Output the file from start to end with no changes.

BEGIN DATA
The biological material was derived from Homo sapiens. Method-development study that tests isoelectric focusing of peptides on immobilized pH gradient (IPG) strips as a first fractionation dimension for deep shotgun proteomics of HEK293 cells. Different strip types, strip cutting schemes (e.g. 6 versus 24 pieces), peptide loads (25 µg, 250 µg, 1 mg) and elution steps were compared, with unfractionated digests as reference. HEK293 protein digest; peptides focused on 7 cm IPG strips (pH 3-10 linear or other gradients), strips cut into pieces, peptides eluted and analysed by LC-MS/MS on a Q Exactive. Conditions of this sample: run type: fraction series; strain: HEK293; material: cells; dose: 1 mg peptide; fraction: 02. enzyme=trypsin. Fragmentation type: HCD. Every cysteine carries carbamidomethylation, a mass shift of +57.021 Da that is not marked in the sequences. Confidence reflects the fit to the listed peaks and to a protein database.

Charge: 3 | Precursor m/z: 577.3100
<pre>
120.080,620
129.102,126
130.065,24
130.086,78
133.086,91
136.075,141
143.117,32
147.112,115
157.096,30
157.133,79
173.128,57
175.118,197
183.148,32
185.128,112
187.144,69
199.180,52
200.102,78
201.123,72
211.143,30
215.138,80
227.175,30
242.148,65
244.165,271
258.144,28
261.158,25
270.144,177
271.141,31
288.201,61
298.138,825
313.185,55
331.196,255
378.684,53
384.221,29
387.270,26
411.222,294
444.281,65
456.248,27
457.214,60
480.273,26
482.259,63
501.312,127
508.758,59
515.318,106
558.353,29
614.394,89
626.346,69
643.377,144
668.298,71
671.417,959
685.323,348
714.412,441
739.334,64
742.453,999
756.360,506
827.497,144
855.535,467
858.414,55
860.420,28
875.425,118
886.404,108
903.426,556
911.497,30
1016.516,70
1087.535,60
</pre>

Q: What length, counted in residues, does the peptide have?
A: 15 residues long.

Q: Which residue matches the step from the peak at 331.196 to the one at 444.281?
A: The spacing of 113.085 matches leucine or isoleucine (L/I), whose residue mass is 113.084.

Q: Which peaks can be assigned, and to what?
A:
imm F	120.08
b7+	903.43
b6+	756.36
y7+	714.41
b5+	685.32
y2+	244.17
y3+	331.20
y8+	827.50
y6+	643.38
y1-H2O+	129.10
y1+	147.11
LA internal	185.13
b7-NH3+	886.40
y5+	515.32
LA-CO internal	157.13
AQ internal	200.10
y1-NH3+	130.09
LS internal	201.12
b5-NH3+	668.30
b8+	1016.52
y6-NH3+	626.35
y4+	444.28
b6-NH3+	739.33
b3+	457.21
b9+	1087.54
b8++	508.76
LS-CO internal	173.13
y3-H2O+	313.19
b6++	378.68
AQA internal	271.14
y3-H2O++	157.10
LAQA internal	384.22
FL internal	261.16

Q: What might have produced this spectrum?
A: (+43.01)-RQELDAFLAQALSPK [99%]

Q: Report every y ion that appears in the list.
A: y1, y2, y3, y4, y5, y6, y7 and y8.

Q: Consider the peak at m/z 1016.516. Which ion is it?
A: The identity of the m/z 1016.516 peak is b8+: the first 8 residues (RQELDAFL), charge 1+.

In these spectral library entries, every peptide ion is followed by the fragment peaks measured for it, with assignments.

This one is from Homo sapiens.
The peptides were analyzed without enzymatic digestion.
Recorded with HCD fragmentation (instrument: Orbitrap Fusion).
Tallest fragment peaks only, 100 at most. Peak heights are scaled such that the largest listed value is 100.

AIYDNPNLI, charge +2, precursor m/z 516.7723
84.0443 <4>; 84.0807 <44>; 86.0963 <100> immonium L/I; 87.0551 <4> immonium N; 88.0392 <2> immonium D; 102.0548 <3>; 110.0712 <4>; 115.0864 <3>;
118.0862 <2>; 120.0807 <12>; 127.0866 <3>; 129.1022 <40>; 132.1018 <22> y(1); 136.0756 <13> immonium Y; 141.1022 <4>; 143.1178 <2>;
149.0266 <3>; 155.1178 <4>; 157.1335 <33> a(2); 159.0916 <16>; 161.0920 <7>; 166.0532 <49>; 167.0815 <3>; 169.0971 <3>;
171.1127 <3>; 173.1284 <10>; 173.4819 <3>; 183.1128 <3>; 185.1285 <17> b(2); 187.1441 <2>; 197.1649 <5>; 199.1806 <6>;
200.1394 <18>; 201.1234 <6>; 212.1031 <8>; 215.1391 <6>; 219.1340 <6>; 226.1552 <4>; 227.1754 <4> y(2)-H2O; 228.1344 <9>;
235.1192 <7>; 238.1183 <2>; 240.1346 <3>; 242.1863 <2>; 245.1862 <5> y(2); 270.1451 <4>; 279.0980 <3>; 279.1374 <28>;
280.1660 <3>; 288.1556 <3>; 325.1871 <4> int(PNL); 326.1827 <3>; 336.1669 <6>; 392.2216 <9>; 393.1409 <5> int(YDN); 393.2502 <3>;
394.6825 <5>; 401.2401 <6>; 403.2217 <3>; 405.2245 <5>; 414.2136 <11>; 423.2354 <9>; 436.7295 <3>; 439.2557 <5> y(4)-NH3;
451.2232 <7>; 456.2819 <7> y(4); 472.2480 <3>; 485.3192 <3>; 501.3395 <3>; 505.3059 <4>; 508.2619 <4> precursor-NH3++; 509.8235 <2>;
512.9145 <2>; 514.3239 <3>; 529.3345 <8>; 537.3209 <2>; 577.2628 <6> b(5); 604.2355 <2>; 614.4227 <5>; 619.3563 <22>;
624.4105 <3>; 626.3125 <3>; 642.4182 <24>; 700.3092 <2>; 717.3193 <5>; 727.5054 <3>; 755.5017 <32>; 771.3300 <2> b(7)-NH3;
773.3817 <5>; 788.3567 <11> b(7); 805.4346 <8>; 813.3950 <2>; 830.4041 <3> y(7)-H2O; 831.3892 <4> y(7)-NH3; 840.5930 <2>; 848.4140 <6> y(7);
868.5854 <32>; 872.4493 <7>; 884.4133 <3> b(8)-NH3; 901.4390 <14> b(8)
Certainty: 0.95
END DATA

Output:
The biological material was derived from Homo sapiens. Method-development study that tests isoelectric focusing of peptides on immobilized pH gradient (IPG) strips as a first fractionation dimension for deep shotgun proteomics of HEK293 cells. Different strip types, strip cutting schemes (e.g. 6 versus 24 pieces), peptide loads (25 µg, 250 µg, 1 mg) and elution steps were compared, with unfractionated digests as reference. HEK293 protein digest; peptides focused on 7 cm IPG strips (pH 3-10 linear or other gradients), strips cut into pieces, peptides eluted and analysed by LC-MS/MS on a Q Exactive. Conditions of this sample: run type: fraction series; strain: HEK293; material: cells; dose: 1 mg peptide; fraction: 02. enzyme=trypsin. Fragmentation type: HCD. Every cysteine carries carbamidomethylation, a mass shift of +57.021 Da that is not marked in the sequences. Confidence reflects the fit to the listed peaks and to a protein database.

Charge: 3 | Precursor m/z: 577.3100
<pre>
120.080,620
129.102,126
130.065,24
130.086,78
133.086,91
136.075,141
143.117,32
147.112,115
157.096,30
157.133,79
173.128,57
175.118,197
183.148,32
185.128,112
187.144,69
199.180,52
200.102,78
201.123,72
211.143,30
215.138,80
227.175,30
242.148,65
244.165,271
258.144,28
261.158,25
270.144,177
271.141,31
288.201,61
298.138,825
313.185,55
331.196,255
378.684,53
384.221,29
387.270,26
411.222,294
444.281,65
456.248,27
457.214,60
480.273,26
482.259,63
501.312,127
508.758,59
515.318,106
558.353,29
614.394,89
626.346,69
643.377,144
668.298,71
671.417,959
685.323,348
714.412,441
739.334,64
742.453,999
756.360,506
827.497,144
855.535,467
858.414,55
860.420,28
875.425,118
886.404,108
903.426,556
911.497,30
1016.516,70
1087.535,60
</pre>

Q: What length, counted in residues, does the peptide have?
A: 15 residues long.

Q: Which residue matches the step from the peak at 331.196 to the one at 444.281?
A: The spacing of 113.085 matches leucine or isoleucine (L/I), whose residue mass is 113.084.

Q: Which peaks can be assigned, and to what?
A:
imm F	120.08
b7+	903.43
b6+	756.36
y7+	714.41
b5+	685.32
y2+	244.17
y3+	331.20
y8+	827.50
y6+	643.38
y1-H2O+	129.10
y1+	147.11
LA internal	185.13
b7-NH3+	886.40
y5+	515.32
LA-CO internal	157.13
AQ internal	200.10
y1-NH3+	130.09
LS internal	201.12
b5-NH3+	668.30
b8+	1016.52
y6-NH3+	626.35
y4+	444.28
b6-NH3+	739.33
b3+	457.21
b9+	1087.54
b8++	508.76
LS-CO internal	173.13
y3-H2O+	313.19
b6++	378.68
AQA internal	271.14
y3-H2O++	157.10
LAQA internal	384.22
FL internal	261.16

Q: What might have produced this spectrum?
A: (+43.01)-RQELDAFLAQALSPK [99%]

Q: Report every y ion that appears in the list.
A: y1, y2, y3, y4, y5, y6, y7 and y8.

Q: Consider the peak at m/z 1016.516. Which ion is it?
A: The identity of the m/z 1016.516 peak is b8+: the first 8 residues (RQELDAFL), charge 1+.

In these spectral library entries, every peptide ion is followed by the fragment peaks measured for it, with assignments.

This one is from Homo sapiens.
The peptides were analyzed without enzymatic digestion.
Recorded with HCD fragmentation (instrument: Orbitrap Fusion).
Tallest fragment peaks only, 100 at most. Peak heights are scaled such that the largest listed value is 100.

AIYDNPNLI, charge +2, precursor m/z 516.7723
84.0443 <4>; 84.0807 <44>; 86.0963 <100> immonium L/I; 87.0551 <4> immonium N; 88.0392 <2> immonium D; 102.0548 <3>; 110.0712 <4>; 115.0864 <3>;
118.0862 <2>; 120.0807 <12>; 127.0866 <3>; 129.1022 <40>; 132.1018 <22> y(1); 136.0756 <13> immonium Y; 141.1022 <4>; 143.1178 <2>;
149.0266 <3>; 155.1178 <4>; 157.1335 <33> a(2); 159.0916 <16>; 161.0920 <7>; 166.0532 <49>; 167.0815 <3>; 169.0971 <3>;
171.1127 <3>; 173.1284 <10>; 173.4819 <3>; 183.1128 <3>; 185.1285 <17> b(2); 187.1441 <2>; 197.1649 <5>; 199.1806 <6>;
200.1394 <18>; 201.1234 <6>; 212.1031 <8>; 215.1391 <6>; 219.1340 <6>; 226.1552 <4>; 227.1754 <4> y(2)-H2O; 228.1344 <9>;
235.1192 <7>; 238.1183 <2>; 240.1346 <3>; 242.1863 <2>; 245.1862 <5> y(2); 270.1451 <4>; 279.0980 <3>; 279.1374 <28>;
280.1660 <3>; 288.1556 <3>; 325.1871 <4> int(PNL); 326.1827 <3>; 336.1669 <6>; 392.2216 <9>; 393.1409 <5> int(YDN); 393.2502 <3>;
394.6825 <5>; 401.2401 <6>; 403.2217 <3>; 405.2245 <5>; 414.2136 <11>; 423.2354 <9>; 436.7295 <3>; 439.2557 <5> y(4)-NH3;
451.2232 <7>; 456.2819 <7> y(4); 472.2480 <3>; 485.3192 <3>; 501.3395 <3>; 505.3059 <4>; 508.2619 <4> precursor-NH3++; 509.8235 <2>;
512.9145 <2>; 514.3239 <3>; 529.3345 <8>; 537.3209 <2>; 577.2628 <6> b(5); 604.2355 <2>; 614.4227 <5>; 619.3563 <22>;
624.4105 <3>; 626.3125 <3>; 642.4182 <24>; 700.3092 <2>; 717.3193 <5>; 727.5054 <3>; 755.5017 <32>; 771.3300 <2> b(7)-NH3;
773.3817 <5>; 788.3567 <11> b(7); 805.4346 <8>; 813.3950 <2>; 830.4041 <3> y(7)-H2O; 831.3892 <4> y(7)-NH3; 840.5930 <2>; 848.4140 <6> y(7);
868.5854 <32>; 872.4493 <7>; 884.4133 <3> b(8)-NH3; 901.4390 <14> b(8)
Certainty: 0.95